I wish I had known that I was going to be learning another language for school/therapy. ARD, AU, IEP, BIP, AT, ESY, LRE, OT, PT, ST, etc., just to name a few. Now these acronyms have been a part of our lives for almost 7 years and just slip off the tongue, but boy, can those ARD meetings be confusing when they are literally speaking a different language.

The AUsomeness of the autism community

I wish I had known going in that I was going to be a part of a very special group of families that are so free with advice, support, resources, and all around laughs to help you through. I can’t express how much of a release it is to talk to others that understand and can find the humor in our daily lives. Swapping public meltdown stories, how talented my son is at finger painting his whole room at 3am (that smell is not funny at 3am), and just being able to relax with others who “get it” is very important.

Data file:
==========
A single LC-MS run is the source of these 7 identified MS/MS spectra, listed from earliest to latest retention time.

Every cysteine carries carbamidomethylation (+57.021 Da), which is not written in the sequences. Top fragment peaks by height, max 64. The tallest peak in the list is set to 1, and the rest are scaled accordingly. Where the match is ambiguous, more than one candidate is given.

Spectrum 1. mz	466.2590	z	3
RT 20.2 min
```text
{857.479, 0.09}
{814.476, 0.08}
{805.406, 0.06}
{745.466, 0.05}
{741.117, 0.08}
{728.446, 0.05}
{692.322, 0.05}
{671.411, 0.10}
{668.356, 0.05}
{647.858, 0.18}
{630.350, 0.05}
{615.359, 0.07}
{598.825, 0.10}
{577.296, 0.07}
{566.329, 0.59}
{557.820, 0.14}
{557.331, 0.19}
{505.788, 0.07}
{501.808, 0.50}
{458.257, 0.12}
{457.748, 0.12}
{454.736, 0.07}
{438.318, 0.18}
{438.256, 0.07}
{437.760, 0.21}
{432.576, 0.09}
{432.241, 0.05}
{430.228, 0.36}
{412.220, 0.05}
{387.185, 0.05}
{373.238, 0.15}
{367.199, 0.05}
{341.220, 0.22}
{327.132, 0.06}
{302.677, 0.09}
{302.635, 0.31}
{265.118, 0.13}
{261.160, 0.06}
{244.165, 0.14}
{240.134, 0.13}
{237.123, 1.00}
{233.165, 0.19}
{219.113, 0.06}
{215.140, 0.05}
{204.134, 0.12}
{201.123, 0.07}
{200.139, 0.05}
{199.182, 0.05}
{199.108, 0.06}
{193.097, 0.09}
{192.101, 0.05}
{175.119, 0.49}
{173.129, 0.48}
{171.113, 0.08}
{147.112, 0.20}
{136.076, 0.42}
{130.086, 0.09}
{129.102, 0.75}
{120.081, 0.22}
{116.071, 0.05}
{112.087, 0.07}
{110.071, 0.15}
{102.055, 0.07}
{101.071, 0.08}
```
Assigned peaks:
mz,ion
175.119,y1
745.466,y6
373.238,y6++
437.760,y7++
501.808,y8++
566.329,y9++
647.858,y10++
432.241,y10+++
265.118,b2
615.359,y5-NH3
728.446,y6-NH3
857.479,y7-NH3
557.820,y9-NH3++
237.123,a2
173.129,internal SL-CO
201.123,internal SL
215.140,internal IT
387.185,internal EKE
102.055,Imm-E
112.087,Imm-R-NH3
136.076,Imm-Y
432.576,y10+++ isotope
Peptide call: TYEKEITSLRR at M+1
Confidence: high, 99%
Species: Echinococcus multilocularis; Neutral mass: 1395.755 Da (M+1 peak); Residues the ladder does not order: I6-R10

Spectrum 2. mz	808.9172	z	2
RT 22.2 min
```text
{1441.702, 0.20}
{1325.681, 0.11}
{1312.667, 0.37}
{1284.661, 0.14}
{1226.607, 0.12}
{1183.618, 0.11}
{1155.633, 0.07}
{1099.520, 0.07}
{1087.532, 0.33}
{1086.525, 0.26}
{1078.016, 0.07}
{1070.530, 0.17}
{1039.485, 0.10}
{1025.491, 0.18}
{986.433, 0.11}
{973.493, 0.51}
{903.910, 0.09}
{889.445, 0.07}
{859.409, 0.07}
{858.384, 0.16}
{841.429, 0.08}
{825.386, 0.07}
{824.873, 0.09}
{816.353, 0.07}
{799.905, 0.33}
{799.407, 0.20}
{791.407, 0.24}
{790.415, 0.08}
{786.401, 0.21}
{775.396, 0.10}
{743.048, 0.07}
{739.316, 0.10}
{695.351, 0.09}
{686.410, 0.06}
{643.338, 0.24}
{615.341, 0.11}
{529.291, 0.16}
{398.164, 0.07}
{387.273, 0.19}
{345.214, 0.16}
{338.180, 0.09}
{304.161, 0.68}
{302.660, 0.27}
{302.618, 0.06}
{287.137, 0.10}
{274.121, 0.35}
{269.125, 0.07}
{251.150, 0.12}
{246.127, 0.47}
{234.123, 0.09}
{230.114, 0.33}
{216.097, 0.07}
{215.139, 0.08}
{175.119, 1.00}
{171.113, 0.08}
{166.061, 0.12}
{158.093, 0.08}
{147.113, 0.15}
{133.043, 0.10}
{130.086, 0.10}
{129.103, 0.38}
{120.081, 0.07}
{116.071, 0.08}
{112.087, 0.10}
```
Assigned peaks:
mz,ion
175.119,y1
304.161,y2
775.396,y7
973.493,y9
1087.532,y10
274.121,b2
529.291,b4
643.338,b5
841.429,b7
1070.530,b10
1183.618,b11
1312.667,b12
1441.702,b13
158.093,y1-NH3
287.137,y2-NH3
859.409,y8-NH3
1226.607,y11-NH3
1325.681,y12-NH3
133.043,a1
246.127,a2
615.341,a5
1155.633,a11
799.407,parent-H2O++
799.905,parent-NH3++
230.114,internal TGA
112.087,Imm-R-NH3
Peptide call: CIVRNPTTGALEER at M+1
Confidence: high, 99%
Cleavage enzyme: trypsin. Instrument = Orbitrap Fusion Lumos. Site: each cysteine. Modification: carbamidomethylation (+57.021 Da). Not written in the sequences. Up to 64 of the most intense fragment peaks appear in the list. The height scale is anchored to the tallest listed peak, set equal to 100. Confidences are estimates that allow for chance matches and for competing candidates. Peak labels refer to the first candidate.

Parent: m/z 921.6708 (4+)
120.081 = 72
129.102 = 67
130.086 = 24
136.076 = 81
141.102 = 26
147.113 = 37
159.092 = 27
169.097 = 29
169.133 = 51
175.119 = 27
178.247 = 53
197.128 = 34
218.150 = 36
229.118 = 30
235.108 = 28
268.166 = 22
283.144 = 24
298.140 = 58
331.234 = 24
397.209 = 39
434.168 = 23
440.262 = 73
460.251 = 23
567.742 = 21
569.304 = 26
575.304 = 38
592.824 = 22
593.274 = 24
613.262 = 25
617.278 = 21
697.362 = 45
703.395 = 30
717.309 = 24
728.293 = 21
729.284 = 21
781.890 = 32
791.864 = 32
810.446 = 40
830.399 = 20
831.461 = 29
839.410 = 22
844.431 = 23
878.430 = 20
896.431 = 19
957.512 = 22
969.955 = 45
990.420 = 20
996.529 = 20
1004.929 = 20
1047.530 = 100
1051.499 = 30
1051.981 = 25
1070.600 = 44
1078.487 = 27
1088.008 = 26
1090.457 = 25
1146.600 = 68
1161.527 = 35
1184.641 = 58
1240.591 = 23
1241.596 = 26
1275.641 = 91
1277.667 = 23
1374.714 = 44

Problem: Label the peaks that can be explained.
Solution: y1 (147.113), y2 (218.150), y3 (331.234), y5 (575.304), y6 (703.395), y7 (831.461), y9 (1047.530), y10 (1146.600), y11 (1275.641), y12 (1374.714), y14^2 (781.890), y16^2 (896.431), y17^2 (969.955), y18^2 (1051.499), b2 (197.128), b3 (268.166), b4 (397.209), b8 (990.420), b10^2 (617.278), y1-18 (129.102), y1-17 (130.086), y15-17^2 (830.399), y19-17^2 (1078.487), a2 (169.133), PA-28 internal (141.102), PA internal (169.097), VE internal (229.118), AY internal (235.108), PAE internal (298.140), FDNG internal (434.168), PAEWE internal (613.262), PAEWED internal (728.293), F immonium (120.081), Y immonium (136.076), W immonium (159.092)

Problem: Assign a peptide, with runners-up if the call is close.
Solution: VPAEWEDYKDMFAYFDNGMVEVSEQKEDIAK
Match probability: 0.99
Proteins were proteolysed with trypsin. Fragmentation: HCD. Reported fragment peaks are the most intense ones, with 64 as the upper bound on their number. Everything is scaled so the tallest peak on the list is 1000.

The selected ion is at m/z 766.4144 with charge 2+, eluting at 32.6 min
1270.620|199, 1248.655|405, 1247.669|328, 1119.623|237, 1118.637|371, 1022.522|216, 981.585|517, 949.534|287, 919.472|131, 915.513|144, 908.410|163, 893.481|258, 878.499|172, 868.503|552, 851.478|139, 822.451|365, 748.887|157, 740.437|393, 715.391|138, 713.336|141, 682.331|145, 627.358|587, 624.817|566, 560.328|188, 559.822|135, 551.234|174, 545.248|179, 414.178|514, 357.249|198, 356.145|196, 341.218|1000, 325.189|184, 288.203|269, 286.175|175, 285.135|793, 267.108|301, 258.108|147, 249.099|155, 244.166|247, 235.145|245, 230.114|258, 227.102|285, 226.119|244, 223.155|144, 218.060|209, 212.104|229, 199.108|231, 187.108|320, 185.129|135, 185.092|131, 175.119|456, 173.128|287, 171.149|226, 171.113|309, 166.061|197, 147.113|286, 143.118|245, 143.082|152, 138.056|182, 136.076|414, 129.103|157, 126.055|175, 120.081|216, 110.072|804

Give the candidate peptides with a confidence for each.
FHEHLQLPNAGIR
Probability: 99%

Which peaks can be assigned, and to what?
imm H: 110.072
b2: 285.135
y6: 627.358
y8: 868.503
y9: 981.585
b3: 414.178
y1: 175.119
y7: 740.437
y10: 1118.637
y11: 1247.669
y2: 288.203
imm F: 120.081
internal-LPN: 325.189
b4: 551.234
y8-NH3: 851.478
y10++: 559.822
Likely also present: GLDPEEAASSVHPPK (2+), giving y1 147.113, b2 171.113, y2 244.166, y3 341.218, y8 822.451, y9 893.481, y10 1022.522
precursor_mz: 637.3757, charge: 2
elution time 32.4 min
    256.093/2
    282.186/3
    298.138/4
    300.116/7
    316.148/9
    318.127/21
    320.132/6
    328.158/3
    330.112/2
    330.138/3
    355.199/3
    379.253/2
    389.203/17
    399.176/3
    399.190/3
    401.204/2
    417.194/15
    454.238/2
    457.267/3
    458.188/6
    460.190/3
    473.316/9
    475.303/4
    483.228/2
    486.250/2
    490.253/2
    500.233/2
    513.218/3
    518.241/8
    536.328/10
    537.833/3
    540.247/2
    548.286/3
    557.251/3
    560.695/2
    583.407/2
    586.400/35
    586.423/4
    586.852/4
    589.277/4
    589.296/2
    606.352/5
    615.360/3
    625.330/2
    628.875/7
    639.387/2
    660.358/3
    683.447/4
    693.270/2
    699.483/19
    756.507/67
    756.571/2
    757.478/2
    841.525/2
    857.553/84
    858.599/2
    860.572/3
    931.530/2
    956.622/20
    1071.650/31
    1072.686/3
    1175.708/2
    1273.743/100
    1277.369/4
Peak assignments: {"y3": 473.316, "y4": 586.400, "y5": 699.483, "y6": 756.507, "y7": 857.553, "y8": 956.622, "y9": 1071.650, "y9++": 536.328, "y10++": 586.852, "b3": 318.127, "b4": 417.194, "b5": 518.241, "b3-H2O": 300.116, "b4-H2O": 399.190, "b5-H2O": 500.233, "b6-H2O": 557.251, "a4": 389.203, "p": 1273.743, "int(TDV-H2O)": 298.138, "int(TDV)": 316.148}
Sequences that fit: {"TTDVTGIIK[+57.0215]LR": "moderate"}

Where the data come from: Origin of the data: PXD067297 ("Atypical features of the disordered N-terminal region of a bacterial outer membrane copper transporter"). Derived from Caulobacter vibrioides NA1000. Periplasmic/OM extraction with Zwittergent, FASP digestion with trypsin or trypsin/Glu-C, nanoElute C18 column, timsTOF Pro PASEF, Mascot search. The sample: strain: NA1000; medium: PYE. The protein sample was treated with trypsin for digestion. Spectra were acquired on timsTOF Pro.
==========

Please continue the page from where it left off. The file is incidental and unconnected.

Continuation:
I wish I had known that the definition of romance was going to change. Finding an experienced sitter, having money, having time, and honestly just having the energy are just some of the factors. Romance in our house is my husband doing the dishes for me, helping each other clean up the 3am finger painting, being an eternal tag team for when the other has just had too much, and dates that are only retreating to another room to sit and watch TV because we just don’t have the energy to do much else. And finding that this can be enough.

The Box